But then things started changing. Rent increases in Echo Park were too steep to keep up with, so Davis began downsizing his life. With two children enrolled in Echo Park schools, he sought to do everything possible to remain in the neighborhood — now of L.A.’s most gentrified.

Horizontal slat fencing has become a symbol of gentrification in Echo Park. (Photo by Lexis-Olivier Ray)
Horitzonal slat fencing has become an unofficial symbol of gentrification. (Photo by Lexis-Olivier Ray)

Arthur eventually abandoned his house for a smaller apartment in the neighborhood, just so his kids could graduate in Echo Park and be close to their friends. He exhausted most of his savings to make up the difference between what he was used to paying and what he was paying at the time.

“They increased my rent 700, 800 dollars each month, and the last few years it really started to accelerate,” he tells me.

Once his kids reached adulthood, though, Arthur helped them get settled into their own apartments, before he traded his for a live-in vehicle. First it was a motorhome, but today he lives in a 1970s Chevrolet G20 van. He has downsized his life to the contents of what the van can carry, far from the three-bedroom homes that he used to rent for less than what a one-bedroom costs today.

Davis says he chooses to remain in L.A. now to stay close to his kids. “Sometimes I go to visit them, sometimes they come visit me,” he said. He survives off of his Social Security. “They think I’m crazy,” he laughed.

RELATED: How RV Dwellers in the Valley Face the Squeeze of Expanding Parking Restrictions

[dropcap size=small]A[/dropcap]rthur doesn’t look like an old man. He hardly has a wrinkle on his face and he moves well. He still rides motorcycles. He seems like a young adventurous soul trapped in 75-year-old’s body; I spot a tattooed cross on his forearm and an unopened can of beer on his counter.

I got the sense Arthur has had a full life. Surviving Vietnam, working his way up through a corporate system as a black man, starting a family. But he’s obviously also had hardships.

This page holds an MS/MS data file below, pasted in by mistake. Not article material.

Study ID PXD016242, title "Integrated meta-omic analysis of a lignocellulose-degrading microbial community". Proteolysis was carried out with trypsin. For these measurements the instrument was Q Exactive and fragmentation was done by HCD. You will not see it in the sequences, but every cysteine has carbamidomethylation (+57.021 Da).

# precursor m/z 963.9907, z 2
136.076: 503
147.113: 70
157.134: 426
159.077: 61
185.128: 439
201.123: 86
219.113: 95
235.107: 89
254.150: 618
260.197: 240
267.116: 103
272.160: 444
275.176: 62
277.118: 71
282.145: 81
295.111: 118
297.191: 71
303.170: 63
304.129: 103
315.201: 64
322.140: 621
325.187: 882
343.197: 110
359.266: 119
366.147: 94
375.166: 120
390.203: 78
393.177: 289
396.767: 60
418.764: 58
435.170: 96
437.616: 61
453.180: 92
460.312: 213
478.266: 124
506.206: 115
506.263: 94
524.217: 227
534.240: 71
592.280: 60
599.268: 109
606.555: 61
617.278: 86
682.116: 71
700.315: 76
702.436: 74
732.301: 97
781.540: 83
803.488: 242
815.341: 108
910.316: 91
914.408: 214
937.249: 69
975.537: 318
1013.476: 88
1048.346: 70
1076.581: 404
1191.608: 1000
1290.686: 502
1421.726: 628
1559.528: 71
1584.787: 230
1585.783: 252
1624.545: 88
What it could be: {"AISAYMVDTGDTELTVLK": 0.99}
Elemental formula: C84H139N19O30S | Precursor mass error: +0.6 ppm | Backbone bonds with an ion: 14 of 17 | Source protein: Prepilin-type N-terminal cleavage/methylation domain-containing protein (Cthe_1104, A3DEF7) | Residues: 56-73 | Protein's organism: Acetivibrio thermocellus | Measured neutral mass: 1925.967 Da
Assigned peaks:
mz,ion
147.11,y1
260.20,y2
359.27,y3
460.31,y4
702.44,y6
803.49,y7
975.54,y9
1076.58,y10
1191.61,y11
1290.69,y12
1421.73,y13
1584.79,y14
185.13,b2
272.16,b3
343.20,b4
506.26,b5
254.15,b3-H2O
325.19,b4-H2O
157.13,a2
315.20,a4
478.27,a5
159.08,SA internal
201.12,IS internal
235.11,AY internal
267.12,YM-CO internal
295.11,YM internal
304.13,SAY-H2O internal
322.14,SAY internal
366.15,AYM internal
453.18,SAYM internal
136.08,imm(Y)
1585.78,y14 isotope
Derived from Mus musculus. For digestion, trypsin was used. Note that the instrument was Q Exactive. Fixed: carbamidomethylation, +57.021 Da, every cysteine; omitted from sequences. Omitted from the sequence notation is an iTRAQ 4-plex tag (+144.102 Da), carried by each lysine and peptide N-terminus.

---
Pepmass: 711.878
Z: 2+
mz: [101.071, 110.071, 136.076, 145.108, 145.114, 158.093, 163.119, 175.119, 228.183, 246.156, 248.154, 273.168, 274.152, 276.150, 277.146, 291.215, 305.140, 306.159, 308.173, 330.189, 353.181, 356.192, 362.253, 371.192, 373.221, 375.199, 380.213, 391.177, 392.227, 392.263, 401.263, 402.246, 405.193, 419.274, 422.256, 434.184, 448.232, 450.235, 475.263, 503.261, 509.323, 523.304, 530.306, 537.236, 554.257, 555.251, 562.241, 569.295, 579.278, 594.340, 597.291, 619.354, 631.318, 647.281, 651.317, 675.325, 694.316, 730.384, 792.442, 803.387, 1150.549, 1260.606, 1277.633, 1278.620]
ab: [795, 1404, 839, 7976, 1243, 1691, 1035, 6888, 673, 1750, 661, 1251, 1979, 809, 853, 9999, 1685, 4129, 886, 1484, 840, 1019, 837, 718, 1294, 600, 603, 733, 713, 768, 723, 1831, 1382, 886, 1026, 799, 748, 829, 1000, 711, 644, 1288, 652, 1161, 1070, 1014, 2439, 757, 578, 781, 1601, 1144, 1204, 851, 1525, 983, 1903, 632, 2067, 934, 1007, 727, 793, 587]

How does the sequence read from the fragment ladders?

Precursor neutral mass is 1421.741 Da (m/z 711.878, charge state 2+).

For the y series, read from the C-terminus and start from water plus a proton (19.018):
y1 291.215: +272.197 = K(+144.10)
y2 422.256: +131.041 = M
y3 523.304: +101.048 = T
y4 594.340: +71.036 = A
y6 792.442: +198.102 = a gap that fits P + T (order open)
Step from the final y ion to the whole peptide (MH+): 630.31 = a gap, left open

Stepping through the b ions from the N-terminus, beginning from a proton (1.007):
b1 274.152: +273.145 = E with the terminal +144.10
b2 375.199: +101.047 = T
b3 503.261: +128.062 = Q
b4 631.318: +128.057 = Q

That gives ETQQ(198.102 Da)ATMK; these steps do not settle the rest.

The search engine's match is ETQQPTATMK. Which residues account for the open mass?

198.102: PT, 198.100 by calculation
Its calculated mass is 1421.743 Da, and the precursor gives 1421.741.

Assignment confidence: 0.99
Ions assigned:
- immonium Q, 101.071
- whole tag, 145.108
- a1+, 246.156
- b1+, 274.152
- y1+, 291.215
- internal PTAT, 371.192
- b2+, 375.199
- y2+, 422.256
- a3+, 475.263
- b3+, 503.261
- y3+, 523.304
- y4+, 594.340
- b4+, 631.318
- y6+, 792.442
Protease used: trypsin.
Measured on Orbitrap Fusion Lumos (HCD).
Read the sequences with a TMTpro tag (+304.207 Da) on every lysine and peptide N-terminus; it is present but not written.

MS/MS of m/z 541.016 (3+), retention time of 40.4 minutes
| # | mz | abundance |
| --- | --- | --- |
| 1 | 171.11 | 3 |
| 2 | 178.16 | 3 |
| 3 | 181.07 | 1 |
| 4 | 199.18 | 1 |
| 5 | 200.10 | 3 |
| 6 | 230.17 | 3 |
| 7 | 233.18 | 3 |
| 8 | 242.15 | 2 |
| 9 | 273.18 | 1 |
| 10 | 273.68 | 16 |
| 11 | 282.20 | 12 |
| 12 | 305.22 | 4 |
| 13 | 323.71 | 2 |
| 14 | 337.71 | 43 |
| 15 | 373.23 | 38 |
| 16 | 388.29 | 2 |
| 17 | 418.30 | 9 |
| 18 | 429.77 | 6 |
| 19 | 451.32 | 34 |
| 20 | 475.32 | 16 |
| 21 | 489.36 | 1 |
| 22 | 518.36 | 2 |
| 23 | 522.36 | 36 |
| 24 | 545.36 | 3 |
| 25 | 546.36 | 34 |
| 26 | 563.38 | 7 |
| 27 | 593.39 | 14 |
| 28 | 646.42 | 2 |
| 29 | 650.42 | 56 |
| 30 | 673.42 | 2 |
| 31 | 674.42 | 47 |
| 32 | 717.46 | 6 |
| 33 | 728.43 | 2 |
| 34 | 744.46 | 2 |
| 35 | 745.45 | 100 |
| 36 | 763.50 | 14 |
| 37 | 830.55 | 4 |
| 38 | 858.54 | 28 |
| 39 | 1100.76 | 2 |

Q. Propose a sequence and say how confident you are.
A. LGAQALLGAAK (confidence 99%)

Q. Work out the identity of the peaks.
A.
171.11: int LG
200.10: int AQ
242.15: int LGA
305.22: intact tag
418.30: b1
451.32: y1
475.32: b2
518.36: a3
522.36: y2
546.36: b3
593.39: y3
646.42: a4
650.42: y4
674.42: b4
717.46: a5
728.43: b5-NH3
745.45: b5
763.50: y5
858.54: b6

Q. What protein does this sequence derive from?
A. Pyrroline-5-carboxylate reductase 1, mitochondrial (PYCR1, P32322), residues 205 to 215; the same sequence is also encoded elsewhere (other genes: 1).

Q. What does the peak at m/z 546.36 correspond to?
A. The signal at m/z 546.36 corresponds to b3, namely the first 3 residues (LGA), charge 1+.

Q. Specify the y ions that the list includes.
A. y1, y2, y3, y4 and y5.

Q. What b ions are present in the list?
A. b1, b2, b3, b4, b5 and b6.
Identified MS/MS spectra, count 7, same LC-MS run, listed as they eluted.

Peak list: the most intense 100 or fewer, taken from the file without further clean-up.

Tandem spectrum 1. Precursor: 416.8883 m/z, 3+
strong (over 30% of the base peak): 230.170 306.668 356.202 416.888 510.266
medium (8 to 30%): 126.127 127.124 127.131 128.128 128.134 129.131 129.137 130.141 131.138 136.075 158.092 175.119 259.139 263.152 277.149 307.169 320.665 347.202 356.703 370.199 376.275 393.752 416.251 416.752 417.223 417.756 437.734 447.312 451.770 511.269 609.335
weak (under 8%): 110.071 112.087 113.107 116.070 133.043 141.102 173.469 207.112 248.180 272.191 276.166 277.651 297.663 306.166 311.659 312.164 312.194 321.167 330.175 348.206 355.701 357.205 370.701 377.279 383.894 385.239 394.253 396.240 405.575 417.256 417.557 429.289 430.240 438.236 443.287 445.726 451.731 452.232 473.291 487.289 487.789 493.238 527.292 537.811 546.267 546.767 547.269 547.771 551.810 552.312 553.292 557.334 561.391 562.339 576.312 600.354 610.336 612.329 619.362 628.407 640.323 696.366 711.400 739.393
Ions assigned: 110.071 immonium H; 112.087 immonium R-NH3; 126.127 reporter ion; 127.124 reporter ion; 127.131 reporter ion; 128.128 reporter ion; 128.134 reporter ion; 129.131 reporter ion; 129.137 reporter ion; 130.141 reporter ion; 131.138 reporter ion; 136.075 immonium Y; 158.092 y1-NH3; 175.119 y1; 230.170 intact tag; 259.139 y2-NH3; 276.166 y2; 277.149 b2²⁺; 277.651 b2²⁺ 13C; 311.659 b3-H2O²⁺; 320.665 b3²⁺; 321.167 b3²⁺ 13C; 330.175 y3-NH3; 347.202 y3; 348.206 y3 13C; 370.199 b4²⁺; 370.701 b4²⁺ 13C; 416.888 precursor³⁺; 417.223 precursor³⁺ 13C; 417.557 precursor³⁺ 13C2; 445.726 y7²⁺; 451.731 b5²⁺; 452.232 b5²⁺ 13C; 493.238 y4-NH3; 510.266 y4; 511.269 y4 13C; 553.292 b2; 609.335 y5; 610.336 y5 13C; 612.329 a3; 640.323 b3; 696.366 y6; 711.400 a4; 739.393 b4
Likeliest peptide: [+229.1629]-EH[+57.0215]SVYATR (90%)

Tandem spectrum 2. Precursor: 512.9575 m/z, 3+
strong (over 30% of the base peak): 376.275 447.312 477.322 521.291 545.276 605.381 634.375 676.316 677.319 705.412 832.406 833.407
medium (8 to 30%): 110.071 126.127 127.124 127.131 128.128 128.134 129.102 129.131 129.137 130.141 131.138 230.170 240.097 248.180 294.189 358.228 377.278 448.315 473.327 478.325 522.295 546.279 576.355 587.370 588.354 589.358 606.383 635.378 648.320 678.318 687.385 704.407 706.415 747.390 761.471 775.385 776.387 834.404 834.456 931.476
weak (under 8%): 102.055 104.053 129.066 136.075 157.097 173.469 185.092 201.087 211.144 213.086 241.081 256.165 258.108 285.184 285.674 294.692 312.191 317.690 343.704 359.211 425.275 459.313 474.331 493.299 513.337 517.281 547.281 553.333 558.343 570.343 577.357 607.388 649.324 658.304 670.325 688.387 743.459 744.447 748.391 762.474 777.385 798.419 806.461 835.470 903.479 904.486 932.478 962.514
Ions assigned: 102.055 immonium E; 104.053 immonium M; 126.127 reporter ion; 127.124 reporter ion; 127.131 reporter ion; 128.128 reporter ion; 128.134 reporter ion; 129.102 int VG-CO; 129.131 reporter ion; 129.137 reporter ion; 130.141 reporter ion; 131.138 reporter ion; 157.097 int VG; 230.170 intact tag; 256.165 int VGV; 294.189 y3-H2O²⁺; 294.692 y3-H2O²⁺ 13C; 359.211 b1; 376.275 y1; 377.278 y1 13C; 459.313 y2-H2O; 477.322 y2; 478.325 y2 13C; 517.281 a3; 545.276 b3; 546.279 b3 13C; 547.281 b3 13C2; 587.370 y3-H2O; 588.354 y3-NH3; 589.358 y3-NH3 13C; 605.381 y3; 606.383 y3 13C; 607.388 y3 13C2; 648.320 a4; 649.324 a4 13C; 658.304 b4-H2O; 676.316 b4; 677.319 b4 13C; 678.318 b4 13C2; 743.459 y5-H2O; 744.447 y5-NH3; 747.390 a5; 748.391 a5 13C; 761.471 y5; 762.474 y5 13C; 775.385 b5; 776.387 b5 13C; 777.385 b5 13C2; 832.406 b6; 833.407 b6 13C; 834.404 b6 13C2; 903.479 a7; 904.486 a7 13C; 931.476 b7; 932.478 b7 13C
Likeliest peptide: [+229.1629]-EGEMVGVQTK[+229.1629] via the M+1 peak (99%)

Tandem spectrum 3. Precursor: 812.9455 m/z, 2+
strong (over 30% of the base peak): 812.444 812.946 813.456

The Chevy van, in the meantime, is easier to park than a big RV and its age means it doesn’t have to pass a smog test, which can add hundreds of extra dollars in annual vehicle expenses. All over L.A., living in a vehicle — rather than on the streets — offers people like Arthur a sense of shelter and freedom as well as safety from the elements, criminalization, and violence.

But it isn’t housing.

Homeless encampments in Skid Row. (Photo by by Philip Iglauer/LA Taco archive)
Homeless in Skid Row. (Photo by by Philip Iglauer/LA Taco archive)

Arthur is just one tragedy away from being on the bare streets or worse. He might be fortunate enough to have health now, but I wondered what would happen if he got sick, or something happened to his van. “The van for me was somewhere in the middle,” Davis said. “I have freedom but I don’t have ultimate comfort.”

African Americans made up nine percent of the county population but about 40 percent of its homeless population, according to a LAHSA report on black homelessness in L.A., based on 2017 figures. “A theme that cut across the committee's work was that racism, discrimination, and unconscious bias in our public systems and institutions has contributed to, and remains intertwined with, homelessness,” the agency said.

In its report, LAHSA recommended officials address in the inflow of homeless by increasing affordable housing, limiting rent increases, and preventing unjust evictions. For Arthur to survive a war and become successful at a time when black folks struggled to find equality in the workforce, just to end up on the streets, is sadly a common story.

Davis has a happy chuckle and a habit of laughing out loud, particularly when describing serious moments in his life or contemplating his future. “The average lifespan is like 78. So that means I got like three or four more years. I don't see myself in someone else's care ... like some mean nurse, forcing me to eat or go to bed at 9 o’clock,” Arthur said, laughing.

RELATED: Casa de Clarke: A Model For Unsupervised Homeless Housing Opens in Highland Park